State Senate Majority Leader Pitches Flat Tax for Wisconsin

by Benjamin Yount


Wisconsin’s Senate majority leader says there is plenty of money available to reconfigure the state’s personal income tax rates.

State Sen. Devin LeMahieu, R-Oostburg, on Friday said Wisconsin’s record $6.6 billion surplus will help get the state over the hump.

“So, for sure in the first two years of the budget we’ll have plenty of revenue,” LeMahieu said.

His proposal would move Wisconsin from a top personal income tax rate of 7.65% to a flat rate of 3.25% for everyone by 2026.

LeMahieu estimates that his plan will save taxpayers $5 billion.

“It maybe looks a little daunting in years three and four,” Lemahieu said of the impact on state coffers. “When other states have done this, sales tax revenue goes up, and other revenue goes up because there’s more money in the system. It changes people’s spending habits.”

LeMahieu said Wisconsin’s economy has grown over the past several years, and he expects that to continue.

He also said lowering the tax rate to 3.25% would make Wisconsin the lowest among its neighbors.

Minnesota’s income tax rates start at 5.35%, while Illinois, Iowa and Michigan all have flat taxes that are or would be higher than LeMahieu’s proposed rate.

“At that new rate, only 11 states will have a top individual income tax rate lower than Wisconsin,” LeMahieu said.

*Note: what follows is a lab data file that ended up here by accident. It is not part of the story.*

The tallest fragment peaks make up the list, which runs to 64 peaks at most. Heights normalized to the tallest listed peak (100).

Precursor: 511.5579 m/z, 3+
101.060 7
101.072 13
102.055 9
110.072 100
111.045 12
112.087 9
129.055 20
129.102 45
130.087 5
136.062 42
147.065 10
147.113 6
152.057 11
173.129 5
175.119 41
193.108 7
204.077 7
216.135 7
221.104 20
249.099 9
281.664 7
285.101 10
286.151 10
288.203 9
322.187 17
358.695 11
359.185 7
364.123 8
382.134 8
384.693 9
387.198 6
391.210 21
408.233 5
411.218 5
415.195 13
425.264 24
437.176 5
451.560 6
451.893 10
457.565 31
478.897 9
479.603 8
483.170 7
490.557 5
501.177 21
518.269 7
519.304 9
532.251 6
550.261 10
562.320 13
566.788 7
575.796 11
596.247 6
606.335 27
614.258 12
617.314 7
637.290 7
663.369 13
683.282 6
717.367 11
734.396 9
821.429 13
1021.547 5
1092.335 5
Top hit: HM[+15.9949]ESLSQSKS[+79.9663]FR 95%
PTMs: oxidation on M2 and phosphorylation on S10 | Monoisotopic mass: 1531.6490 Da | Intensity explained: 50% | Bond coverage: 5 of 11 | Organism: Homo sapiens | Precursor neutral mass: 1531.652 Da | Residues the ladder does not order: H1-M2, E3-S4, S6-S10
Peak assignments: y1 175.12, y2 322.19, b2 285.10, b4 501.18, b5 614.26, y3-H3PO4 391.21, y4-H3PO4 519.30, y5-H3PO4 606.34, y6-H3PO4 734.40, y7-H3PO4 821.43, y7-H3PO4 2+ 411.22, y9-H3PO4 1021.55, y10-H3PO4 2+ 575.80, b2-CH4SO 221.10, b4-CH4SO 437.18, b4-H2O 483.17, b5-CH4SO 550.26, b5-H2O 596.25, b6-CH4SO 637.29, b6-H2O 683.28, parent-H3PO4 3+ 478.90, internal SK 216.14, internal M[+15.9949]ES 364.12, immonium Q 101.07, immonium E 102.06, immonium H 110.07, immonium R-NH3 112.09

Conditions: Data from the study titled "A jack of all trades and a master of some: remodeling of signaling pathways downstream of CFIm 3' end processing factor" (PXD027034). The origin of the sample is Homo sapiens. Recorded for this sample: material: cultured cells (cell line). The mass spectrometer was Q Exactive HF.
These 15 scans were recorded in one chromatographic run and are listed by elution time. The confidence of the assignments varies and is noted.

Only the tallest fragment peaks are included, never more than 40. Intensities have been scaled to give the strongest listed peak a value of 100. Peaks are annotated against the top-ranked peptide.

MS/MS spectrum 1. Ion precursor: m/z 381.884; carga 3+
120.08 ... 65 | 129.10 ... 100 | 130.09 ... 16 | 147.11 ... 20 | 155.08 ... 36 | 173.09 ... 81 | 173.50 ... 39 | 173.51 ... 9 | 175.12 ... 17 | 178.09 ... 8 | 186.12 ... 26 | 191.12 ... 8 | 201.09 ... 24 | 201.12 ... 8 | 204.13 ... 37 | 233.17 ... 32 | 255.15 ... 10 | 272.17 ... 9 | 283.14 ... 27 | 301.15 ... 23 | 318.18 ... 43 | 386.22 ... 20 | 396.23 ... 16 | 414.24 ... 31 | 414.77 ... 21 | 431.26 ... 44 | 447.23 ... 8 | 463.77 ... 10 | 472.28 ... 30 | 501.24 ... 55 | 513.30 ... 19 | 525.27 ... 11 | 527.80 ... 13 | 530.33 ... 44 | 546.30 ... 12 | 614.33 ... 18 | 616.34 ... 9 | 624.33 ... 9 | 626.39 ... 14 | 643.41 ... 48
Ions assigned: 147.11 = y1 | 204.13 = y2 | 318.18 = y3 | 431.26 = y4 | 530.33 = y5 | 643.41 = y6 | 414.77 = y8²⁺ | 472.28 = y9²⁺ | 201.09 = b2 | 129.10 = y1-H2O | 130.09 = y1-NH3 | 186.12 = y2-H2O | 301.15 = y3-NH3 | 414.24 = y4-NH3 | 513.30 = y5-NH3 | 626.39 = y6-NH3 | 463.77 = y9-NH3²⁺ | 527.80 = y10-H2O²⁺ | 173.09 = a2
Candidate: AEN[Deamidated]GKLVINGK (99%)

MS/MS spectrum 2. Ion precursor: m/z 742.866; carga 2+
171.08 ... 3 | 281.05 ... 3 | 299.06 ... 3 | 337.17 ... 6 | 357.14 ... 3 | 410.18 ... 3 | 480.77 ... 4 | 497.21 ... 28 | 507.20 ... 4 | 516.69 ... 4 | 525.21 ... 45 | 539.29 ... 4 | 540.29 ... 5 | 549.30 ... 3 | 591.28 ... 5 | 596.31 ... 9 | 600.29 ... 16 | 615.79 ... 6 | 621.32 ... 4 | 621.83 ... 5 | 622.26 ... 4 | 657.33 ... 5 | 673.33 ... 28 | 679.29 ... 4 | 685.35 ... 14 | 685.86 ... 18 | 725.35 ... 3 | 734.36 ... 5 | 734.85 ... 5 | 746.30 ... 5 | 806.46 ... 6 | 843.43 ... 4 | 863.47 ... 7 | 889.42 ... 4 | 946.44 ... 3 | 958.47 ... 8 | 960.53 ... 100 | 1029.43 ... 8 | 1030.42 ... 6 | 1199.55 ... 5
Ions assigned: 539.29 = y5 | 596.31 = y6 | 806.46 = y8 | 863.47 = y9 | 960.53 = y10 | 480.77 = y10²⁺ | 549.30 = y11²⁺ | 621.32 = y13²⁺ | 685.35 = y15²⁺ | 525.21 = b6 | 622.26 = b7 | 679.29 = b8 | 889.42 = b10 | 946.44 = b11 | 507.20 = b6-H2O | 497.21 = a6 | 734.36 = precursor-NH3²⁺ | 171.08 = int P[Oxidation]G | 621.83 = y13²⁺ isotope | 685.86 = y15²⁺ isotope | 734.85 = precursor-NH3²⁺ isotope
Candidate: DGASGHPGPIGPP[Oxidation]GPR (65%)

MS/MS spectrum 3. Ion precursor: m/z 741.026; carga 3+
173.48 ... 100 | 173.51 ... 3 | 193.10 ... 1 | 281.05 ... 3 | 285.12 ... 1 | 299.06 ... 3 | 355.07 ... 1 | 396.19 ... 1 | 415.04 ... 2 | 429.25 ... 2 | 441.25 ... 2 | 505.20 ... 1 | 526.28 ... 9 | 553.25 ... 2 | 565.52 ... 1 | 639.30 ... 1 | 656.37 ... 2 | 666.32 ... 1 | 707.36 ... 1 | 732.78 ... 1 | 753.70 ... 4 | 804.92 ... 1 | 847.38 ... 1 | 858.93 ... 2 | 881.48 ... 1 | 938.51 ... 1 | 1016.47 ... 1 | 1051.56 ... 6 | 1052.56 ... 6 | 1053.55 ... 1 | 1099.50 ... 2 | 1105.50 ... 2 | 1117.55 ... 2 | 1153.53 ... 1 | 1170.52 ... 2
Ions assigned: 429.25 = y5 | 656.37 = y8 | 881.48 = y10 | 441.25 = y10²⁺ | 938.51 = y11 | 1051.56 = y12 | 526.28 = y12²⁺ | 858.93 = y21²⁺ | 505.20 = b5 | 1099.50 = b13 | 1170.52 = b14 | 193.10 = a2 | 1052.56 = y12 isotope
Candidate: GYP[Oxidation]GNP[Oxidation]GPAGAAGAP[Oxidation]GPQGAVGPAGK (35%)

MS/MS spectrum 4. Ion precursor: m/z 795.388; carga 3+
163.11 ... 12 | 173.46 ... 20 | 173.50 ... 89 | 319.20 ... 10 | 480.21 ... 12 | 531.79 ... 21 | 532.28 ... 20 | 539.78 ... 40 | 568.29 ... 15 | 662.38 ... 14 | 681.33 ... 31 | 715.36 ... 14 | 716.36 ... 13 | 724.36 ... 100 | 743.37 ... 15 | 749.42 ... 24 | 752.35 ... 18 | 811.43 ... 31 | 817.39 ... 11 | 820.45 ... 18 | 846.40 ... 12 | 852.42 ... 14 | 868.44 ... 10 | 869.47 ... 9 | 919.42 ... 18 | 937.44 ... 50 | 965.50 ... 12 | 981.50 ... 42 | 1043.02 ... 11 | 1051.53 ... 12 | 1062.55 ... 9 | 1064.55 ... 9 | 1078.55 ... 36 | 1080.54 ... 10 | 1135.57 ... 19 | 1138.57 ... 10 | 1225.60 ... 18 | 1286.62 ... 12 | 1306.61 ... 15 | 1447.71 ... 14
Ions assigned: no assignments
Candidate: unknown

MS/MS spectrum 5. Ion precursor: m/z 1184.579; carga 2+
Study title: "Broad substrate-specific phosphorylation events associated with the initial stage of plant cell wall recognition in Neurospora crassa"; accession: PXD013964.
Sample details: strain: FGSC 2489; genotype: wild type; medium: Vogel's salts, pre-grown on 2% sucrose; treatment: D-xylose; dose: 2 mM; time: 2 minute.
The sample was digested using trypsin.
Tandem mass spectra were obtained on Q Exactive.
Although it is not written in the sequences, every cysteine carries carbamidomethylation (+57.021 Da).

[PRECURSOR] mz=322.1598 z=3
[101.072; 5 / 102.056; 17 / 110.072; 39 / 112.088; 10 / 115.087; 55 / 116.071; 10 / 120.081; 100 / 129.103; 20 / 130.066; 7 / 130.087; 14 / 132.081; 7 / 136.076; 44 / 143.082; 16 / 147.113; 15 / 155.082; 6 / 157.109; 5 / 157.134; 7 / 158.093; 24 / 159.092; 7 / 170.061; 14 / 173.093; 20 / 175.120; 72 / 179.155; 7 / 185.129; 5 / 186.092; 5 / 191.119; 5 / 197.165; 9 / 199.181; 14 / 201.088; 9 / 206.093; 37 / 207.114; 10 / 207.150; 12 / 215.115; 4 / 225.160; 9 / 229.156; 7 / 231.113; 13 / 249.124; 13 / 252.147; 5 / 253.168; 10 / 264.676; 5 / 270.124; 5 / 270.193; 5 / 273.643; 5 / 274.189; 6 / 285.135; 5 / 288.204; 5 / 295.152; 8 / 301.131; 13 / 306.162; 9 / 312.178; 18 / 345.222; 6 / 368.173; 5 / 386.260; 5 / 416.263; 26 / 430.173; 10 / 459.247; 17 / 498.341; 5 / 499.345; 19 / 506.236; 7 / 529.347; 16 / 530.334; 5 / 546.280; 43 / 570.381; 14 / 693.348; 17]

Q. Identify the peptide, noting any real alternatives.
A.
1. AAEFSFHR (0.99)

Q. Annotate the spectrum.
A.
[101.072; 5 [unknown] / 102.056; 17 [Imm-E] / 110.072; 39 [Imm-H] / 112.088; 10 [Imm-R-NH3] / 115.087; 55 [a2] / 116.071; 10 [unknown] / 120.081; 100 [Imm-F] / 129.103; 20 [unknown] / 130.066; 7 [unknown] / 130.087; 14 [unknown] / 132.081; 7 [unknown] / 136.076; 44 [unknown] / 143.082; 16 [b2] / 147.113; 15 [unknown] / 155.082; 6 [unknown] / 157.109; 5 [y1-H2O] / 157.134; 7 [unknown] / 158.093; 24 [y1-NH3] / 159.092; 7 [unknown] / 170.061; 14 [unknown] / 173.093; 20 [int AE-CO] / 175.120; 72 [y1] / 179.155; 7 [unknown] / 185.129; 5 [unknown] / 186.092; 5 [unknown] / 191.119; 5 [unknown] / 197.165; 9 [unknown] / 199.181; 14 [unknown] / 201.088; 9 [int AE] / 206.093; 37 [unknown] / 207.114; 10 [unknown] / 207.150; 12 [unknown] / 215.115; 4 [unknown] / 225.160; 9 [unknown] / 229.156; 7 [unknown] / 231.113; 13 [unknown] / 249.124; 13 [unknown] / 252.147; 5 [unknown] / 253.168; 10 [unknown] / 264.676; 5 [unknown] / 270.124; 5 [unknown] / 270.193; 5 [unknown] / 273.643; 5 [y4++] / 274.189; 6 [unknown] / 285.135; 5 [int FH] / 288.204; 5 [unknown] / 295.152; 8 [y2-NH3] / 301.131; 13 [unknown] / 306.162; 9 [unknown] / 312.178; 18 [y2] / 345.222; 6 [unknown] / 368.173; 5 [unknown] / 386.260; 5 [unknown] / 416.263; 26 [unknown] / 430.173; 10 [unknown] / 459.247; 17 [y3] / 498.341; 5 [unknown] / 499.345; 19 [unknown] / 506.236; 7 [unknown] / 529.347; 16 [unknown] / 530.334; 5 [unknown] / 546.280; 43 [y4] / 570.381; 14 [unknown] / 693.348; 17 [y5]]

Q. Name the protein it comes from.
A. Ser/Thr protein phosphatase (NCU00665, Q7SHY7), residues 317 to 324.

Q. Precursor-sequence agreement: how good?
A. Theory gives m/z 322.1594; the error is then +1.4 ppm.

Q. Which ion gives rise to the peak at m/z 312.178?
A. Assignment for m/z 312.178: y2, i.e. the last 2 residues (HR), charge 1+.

The Badger Institute, a free market think tank in Wisconsin, supports the measure.

“Moving forward with a flat tax with a low rate will  benefit everyone – small business owners who create jobs, individuals looking to earn more or keep more, folks who aspire to start businesses themselves and would like to do it in Wisconsin,” Badger Institute President Mike Nichols said. “Right now, we’re nowhere near competitive. … Our neighbors will be thrilled if we remain complacent. They’ll gladly steal our companies, our jobs and our tax revenue.”

Republicans at the Capitol have made tax reform one of their top priorities for the new year.

Assembly Speaker Robin Vos has said he would support a flat tax or other income tax cut.

Democratic Gov. Tony Evers, on the other hand, is already criticizing the proposal.

“When we deliver tax relief, it should be targeted to the middle class to give working families a little breathing room – not to give big breaks to millionaires and billionaires who don’t need the extra help to afford rising costs,” the governor said Friday on Twitter. “That’s just common sense.”

Evers’ Department of Administration said in the past that LeMahieu’s previous plan of a 3.5% flat tax would cost the state $4 billion if no other taxes were raised, and no new revenue was found.

The governor instead wants a progressive income tax that taxes top earners, and many small businesses, even more.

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Benjamin Yount is a regular contributor to The Center Square.
Photo “Devin LeMahieu” by Senator Devin LeMahieu. Background Photo “Wisconsin State Capitol” by Teemu008. CC BY-SA 2.0.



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